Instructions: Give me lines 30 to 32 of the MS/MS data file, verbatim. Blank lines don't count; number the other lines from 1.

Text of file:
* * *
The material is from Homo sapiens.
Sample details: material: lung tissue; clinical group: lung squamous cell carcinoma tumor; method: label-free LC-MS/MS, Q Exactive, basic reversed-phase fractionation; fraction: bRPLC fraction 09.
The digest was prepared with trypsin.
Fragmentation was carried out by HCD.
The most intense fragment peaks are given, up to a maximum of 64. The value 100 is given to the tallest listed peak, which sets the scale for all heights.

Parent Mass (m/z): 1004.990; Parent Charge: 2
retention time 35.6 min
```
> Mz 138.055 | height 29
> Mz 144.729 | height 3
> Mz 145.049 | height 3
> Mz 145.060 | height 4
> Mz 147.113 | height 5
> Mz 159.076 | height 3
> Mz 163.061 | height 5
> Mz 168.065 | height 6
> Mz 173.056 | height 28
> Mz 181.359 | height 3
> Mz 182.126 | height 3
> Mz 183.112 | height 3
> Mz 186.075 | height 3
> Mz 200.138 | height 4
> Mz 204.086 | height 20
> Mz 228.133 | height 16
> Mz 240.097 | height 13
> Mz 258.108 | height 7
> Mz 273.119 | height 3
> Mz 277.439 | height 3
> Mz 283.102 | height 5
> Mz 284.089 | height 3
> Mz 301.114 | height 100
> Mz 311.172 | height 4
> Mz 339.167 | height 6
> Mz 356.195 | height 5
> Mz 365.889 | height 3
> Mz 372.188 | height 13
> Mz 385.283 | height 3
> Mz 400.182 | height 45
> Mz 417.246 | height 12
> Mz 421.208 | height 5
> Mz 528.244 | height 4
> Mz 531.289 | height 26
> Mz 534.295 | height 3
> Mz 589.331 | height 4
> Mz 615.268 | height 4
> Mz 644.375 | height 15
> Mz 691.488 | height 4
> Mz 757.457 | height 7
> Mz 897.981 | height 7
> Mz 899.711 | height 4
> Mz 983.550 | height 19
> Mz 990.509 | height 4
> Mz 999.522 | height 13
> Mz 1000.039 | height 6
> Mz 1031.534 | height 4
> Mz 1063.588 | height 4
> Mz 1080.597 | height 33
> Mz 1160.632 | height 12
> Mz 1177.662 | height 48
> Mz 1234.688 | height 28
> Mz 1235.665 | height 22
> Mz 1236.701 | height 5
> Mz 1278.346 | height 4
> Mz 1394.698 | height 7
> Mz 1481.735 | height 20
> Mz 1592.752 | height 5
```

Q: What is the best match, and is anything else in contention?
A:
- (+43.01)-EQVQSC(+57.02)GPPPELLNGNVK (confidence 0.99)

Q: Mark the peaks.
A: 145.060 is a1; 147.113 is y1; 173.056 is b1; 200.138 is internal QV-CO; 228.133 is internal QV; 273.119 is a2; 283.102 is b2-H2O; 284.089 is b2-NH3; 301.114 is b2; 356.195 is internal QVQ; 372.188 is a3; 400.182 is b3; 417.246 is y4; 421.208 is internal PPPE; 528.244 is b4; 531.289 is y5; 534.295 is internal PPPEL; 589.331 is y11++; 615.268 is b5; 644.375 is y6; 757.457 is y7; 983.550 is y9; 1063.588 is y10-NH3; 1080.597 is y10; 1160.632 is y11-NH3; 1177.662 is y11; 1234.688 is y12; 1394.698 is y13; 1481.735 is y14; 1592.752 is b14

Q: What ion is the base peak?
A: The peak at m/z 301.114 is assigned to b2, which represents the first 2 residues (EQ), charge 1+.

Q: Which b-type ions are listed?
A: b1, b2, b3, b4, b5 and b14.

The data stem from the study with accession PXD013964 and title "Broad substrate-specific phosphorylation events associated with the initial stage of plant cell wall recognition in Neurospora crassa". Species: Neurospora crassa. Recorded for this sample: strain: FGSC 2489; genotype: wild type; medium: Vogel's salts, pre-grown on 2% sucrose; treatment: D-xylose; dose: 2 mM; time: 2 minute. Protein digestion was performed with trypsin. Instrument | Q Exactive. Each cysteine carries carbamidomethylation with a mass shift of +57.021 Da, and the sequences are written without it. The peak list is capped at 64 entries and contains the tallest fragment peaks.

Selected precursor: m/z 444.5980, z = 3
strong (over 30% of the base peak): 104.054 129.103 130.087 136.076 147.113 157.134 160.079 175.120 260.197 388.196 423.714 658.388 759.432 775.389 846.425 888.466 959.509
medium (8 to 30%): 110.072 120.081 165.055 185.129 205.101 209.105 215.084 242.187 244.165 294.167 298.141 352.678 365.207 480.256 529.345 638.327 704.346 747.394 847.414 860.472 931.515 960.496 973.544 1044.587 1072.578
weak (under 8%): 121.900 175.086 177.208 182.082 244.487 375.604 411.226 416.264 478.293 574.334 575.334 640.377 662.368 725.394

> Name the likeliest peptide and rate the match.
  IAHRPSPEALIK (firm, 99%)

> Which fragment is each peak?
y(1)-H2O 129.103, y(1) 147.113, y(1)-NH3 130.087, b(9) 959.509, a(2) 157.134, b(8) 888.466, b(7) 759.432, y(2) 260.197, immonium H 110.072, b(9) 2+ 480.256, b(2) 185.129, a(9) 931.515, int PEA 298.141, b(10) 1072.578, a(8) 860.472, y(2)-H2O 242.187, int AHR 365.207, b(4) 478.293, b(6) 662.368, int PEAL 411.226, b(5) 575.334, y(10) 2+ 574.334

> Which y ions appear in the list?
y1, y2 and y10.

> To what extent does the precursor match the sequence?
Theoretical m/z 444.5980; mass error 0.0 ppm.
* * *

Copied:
> Mz 284.089 | height 3
> Mz 301.114 | height 100
> Mz 311.172 | height 4